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-   -   What is most important for continued riding improvement? (http://www.bikeforums.net/general-cycling-discussion/9295-what-most-important-continued-riding-improvement.html)

Rotifer 05-23-02 02:48 PM

What is most important for continued riding improvement?
 
What I would like to do is have people rank them in order of importance. I was thinking about this on my training ride yesterday. Oh, i was wondering if this is the way most everybody trains ... I commute, trying ot keep it relaxed (though, as someone mentioned in another thread, this can be tough to do) then do a hard, fast training ride after I get home and change.

cycletourist 05-23-02 03:02 PM

Actually, none of those things are important. Just keep riding and you will improve.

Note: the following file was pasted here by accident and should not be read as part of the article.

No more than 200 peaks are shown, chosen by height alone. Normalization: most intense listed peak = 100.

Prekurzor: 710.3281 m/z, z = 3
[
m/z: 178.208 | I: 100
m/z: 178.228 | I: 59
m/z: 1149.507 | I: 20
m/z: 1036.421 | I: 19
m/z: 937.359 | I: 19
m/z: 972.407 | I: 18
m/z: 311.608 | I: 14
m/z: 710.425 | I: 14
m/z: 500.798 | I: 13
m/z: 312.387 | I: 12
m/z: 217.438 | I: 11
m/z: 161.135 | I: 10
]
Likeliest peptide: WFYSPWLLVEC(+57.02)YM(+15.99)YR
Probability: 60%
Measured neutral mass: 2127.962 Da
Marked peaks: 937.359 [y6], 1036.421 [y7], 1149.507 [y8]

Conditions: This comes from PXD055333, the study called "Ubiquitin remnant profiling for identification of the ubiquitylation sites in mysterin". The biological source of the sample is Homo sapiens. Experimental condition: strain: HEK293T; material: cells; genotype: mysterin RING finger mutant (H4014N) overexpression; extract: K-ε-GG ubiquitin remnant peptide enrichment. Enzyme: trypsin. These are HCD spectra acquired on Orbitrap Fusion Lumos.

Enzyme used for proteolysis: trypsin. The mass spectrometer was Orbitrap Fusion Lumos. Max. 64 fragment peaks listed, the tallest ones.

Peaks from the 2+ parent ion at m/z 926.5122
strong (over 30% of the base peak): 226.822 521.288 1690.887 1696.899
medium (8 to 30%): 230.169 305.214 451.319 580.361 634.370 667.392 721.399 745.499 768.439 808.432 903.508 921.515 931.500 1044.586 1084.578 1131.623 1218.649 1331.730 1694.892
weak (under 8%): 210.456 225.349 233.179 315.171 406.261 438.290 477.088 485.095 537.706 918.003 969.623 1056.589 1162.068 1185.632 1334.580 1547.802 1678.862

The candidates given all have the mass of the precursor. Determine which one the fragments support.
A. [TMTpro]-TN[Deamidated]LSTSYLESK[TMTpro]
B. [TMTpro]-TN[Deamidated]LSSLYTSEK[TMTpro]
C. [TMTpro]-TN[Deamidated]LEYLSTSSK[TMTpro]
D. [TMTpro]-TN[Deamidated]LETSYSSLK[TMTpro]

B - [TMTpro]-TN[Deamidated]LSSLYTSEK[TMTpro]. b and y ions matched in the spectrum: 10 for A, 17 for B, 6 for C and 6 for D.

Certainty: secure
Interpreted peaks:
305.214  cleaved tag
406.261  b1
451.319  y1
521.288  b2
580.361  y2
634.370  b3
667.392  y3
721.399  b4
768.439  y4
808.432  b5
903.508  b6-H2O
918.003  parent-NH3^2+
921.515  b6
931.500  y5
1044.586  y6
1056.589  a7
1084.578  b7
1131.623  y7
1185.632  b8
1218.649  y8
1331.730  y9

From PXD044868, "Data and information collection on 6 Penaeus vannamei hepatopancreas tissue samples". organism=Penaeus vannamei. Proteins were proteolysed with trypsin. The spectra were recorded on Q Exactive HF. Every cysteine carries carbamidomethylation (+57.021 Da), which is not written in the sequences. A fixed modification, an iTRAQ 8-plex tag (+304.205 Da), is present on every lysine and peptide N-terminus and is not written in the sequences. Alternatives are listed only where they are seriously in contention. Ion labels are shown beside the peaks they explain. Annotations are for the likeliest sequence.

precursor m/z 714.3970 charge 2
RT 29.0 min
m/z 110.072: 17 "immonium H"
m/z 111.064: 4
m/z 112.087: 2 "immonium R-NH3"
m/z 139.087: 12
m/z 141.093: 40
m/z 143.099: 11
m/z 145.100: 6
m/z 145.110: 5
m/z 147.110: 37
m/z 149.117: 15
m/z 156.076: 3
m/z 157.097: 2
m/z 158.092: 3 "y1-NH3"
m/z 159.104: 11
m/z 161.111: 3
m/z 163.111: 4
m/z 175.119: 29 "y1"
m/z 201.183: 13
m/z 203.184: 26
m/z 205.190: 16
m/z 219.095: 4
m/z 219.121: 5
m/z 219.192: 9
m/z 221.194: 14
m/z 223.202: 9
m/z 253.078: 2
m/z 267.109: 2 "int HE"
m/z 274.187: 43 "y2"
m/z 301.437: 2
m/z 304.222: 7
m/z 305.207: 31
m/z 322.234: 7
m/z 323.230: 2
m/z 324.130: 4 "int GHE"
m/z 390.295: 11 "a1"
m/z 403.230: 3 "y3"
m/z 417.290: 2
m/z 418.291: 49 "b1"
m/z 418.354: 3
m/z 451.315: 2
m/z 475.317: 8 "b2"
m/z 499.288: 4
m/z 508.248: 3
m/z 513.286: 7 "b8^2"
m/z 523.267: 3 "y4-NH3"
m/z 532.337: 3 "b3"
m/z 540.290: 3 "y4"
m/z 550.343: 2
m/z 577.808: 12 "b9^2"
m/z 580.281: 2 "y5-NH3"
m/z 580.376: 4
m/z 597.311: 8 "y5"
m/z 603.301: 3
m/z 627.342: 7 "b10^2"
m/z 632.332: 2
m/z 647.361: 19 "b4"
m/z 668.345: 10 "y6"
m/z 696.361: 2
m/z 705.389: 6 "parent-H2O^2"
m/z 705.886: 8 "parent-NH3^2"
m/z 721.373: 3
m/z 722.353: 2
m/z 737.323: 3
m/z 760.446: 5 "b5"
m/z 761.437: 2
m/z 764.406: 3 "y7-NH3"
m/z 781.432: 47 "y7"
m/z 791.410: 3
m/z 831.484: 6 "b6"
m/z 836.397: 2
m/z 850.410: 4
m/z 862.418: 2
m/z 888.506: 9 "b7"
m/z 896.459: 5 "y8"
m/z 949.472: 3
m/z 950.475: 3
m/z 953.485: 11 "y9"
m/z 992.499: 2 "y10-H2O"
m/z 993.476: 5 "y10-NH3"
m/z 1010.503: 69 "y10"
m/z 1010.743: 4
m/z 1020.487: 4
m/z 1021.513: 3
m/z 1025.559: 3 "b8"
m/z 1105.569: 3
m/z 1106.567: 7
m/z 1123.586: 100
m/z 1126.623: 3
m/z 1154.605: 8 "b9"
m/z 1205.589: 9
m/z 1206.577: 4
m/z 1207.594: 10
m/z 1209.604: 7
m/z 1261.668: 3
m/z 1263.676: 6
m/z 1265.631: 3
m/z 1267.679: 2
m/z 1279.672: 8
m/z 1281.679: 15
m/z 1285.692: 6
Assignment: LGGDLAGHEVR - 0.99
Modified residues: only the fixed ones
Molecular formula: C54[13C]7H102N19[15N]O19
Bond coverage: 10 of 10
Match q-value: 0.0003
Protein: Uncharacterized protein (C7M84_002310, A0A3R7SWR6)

bikeman 05-23-02 03:12 PM

A journalist once asked Eddy Merckx how it was that he was such a winning cyclist and his response was...

"Ride Lots"

Words to live by I think.

Kind of says it all. Although a good club with riders better than you, a spouse who understands your crazy fascination with bikes and the other factors you mentioned all contribute to your personal well-bing as an improving cyclist.

Although no matter how hard you try you will never be Eddy or Lance;)

Rotifer 05-23-02 03:14 PM

After riding and racing for 10 years, I can say that all of the above have been an issue at some point. Haven't you trained hard all spring only to get to the point that you have to force yourself to get on your bike and ride? It sucks. Or, had a girlfriend (or boyfriend) that *****ed and moaned everytime you walked in the door eager to hop on (the bike) and jet? How 'bout when you move to a new town, leaving your team behind and the mechanics who supported you? Ah well ... just fun to see how other people stack these things up. I am addicted to riding and , as with any addiction, it can be hard to find a balance.